Knapp, Samuel L. FEMALE BIOGRAPHY: CONTAINING NOTICES OF DISTINGUISHED WOMEN, IN DIFFERENT NATIONS AND AGES. BY SAMUEL L. KNAPP, New York: Published by J. Carpenter, — Clinton Hall, Baltimore, — Phoenix, Wood & Co. MDCCCXXXXIV (1834). Stereotyped by Francis F. Ripley. First edition in the original binding of marbled boards with a hand-lettered green cloth spine. [xii; 501 pages; a Postscript is printed on the verso of p. 501; an unpaginated Table of Contents follows the Postscript] Bound in 8+4, with the pages untrimmed, just as they were after folding. Traces remain where labels were removed from the spine. The initial blank has been pasted to the original green endpaper, with mirror traces of printing showing through. The Erasmus Hall High School Library stamp on the title page has a line through it and the initial, “JE” or “JC.” The card pocket is pasted down on the inside back cover. Slight foxing on a few pages, but this is generally a bright tight copy.
The lives of 172 distinguished women from around the world and from different eras are listed in alphabetic order to note their achievements. Citing Jewish and Islamic history as protective of the rights of women, Knapp cast a wide net and writes an extraordinary early advocacy for women’s independence in his introduction. For Mary, George Washington’s mother, Knapp quotes Mrs. Sigourney’s poetic tribute and closes his book “with the mother of the great and the brave.” For Jane Austen, “a highly sensible and gifted novelist.” “The praise-worthy object of Miss Austen, in all her works was to advocate the superiority of sound principles, unsophisticated manners, and undesigning rectitude, to more splendid and artificial pretensions; and within the sphere of her delineation, she eminently succeded.” Other women included by Samuel Knapp were: Anne Bradstreet; Joan of Arc; Abigail Adams; Anne Boleyn; Catherine de Medicis; and, Elizabeth I of England. An image with the full listing of 176 names is found below.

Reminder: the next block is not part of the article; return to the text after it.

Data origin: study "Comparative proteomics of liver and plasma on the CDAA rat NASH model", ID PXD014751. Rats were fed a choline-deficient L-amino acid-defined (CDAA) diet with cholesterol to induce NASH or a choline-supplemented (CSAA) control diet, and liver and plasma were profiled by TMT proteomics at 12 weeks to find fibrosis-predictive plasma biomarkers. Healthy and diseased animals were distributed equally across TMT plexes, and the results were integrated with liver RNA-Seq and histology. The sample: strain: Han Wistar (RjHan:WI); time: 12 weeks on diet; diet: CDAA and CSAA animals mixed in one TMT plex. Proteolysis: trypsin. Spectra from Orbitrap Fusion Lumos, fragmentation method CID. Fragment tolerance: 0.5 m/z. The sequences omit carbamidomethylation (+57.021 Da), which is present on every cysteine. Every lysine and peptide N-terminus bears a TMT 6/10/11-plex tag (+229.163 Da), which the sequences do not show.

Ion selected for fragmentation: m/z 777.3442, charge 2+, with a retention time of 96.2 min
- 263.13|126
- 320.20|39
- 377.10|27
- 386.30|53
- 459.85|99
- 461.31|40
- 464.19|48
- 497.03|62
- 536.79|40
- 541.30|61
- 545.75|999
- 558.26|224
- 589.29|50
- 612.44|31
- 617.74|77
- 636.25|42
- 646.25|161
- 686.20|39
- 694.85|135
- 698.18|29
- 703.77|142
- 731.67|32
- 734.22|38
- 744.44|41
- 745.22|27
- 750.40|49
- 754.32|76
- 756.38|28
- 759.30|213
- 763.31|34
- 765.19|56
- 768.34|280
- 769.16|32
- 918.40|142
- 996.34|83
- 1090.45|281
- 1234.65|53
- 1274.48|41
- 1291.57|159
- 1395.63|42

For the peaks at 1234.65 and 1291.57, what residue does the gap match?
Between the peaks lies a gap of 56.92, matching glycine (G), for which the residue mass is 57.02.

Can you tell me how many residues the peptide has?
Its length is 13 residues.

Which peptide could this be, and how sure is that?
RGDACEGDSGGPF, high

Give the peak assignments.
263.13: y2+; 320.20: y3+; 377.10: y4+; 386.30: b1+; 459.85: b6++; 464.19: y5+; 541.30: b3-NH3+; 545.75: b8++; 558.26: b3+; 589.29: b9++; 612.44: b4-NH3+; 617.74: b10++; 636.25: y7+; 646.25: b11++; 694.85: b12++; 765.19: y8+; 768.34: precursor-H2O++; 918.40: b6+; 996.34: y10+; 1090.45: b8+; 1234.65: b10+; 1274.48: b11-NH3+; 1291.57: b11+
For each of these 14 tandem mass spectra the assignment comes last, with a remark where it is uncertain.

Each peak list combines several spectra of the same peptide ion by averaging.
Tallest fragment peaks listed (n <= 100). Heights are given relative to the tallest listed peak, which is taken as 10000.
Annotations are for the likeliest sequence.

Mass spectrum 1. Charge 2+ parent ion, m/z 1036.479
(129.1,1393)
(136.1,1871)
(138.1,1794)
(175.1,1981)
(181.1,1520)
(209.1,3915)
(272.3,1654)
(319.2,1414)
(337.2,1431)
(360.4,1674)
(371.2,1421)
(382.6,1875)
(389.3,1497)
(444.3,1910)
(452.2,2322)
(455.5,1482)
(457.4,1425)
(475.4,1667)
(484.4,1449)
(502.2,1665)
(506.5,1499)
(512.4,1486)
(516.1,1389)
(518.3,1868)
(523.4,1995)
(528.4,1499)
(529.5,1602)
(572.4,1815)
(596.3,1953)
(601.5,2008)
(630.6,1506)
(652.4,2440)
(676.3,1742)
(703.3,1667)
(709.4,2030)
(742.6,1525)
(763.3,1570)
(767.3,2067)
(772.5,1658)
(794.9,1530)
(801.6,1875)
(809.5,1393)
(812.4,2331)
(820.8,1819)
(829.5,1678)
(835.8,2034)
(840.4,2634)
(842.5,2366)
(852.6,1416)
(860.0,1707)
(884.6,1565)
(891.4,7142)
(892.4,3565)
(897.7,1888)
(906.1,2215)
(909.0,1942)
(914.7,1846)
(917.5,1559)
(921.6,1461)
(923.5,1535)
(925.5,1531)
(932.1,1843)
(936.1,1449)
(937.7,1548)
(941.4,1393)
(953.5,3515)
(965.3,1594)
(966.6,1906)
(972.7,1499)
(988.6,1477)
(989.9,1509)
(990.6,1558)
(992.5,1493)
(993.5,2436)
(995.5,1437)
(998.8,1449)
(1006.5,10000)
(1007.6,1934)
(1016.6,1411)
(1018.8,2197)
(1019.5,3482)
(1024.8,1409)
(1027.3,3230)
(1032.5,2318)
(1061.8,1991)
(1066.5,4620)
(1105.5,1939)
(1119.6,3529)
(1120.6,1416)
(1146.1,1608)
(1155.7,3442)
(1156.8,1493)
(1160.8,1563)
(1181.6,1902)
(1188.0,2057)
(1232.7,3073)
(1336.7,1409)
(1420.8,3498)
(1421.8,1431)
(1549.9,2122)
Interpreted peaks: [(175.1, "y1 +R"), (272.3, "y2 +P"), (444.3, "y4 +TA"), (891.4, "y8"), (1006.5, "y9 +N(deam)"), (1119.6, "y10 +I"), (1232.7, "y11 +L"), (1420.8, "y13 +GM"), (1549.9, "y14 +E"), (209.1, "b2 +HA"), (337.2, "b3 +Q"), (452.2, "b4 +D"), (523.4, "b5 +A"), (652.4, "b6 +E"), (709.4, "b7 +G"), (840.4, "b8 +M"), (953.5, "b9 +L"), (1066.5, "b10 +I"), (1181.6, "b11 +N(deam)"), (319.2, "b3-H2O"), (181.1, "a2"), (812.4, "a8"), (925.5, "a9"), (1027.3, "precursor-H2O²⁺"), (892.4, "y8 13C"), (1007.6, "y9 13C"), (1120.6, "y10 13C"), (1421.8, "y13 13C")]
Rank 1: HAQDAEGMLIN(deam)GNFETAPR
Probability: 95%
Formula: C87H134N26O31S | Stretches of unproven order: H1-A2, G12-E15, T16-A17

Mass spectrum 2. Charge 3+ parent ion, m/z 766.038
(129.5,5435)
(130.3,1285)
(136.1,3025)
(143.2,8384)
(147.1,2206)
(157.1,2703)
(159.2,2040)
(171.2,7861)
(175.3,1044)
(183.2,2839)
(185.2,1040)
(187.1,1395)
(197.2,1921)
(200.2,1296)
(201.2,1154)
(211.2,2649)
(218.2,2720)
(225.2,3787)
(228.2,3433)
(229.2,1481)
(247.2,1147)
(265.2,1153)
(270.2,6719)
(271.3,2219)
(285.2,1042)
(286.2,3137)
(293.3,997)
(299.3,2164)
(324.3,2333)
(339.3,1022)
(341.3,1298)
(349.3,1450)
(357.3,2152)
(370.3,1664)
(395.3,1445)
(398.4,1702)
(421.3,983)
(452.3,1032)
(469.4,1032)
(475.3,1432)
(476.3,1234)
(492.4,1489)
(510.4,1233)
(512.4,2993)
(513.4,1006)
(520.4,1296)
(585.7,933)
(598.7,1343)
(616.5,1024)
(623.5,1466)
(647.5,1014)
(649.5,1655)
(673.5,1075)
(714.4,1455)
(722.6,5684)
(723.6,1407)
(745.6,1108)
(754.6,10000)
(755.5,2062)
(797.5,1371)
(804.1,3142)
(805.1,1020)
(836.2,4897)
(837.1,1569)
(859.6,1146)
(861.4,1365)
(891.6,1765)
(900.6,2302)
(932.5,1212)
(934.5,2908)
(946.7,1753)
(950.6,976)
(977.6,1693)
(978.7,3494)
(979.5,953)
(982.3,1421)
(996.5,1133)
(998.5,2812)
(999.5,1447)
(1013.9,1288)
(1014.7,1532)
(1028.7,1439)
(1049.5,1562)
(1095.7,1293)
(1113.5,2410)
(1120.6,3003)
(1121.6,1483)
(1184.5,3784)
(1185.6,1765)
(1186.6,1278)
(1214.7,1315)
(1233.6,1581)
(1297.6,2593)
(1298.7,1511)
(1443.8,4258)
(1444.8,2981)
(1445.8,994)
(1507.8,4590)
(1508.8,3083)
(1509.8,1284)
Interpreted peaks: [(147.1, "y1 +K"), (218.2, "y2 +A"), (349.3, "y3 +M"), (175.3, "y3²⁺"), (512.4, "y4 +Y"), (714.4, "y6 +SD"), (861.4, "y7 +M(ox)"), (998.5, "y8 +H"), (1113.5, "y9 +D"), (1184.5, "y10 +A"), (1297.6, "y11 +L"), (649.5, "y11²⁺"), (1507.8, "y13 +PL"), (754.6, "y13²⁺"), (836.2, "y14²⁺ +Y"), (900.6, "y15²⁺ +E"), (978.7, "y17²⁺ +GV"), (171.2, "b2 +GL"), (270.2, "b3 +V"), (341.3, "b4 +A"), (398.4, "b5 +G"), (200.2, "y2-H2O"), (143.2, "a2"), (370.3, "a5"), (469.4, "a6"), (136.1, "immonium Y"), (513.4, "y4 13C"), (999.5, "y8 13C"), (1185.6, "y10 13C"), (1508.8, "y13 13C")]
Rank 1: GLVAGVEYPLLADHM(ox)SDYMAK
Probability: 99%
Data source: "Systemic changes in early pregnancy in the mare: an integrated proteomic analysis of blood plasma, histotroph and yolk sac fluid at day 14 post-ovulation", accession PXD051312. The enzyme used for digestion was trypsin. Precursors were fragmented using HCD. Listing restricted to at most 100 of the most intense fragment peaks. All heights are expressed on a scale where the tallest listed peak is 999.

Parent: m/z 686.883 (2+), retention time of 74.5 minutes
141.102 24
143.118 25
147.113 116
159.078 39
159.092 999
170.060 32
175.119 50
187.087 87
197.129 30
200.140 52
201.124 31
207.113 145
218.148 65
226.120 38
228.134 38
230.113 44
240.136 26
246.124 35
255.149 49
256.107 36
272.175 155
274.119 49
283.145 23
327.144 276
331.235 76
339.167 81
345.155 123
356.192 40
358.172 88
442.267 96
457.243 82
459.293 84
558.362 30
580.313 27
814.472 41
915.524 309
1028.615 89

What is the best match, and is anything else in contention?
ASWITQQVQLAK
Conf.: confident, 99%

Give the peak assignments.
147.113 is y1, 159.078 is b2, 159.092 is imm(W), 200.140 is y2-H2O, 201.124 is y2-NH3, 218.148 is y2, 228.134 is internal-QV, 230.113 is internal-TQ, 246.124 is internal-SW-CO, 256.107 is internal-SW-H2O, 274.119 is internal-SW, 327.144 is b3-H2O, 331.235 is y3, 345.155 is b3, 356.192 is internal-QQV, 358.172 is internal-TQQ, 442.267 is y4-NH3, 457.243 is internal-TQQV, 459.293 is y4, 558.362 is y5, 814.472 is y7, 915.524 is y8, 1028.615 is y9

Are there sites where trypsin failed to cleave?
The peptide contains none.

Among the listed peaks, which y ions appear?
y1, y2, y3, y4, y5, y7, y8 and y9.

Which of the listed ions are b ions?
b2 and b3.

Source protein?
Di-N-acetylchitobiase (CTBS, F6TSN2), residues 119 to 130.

This copy was de-accessioned from the legendary Erasmus Hall High School in Brooklyn with Peter Maverick’s engraved bookplate, ca. 1780, pasted down on the inside front cover, just below the bookseller’s tag for Owen Phelan’s “Cheap Book Store and Dramatic Repository at 27 Chatham Street, N Y. opposite Chambers Street.”
A silversmith and an engraver, Peter Rushton Maverick (1755 -1811) emigrated to America, where he settled in New York before the American revolution, marrying in New York in 1772. Maverick’s engraving shop was located on Liberty Street (formerly No. 3, Crown Street) at Maiden Lane in lower Manhattan in 1784. It is believed to have been on Dey (formerly Batteau) Street in 1775. A fine example of copper plate engraving, this bookplate is simply signed, “Maverick, Sculpt. New York.” With the motto “Fortiter Ascende” under an image depicting two sister temples of learning with the mottoes “Famae Sacrum” and “Virtuti Sacrum” engraved on their respective facades above a rocky climb, with a goddess leading a young student up the steep incline. Below the image is a second garlanded cartouche with “Erasmus Hall Library No.” This bookplate measures 16.9 cm x 9.5 cm. The call number and shelf mark of this book in which this plate was used remain on the lower cartouche. Erasmus Hall is one of the most storied educational institutions in New York history, boasting centuries of distinguished alumni.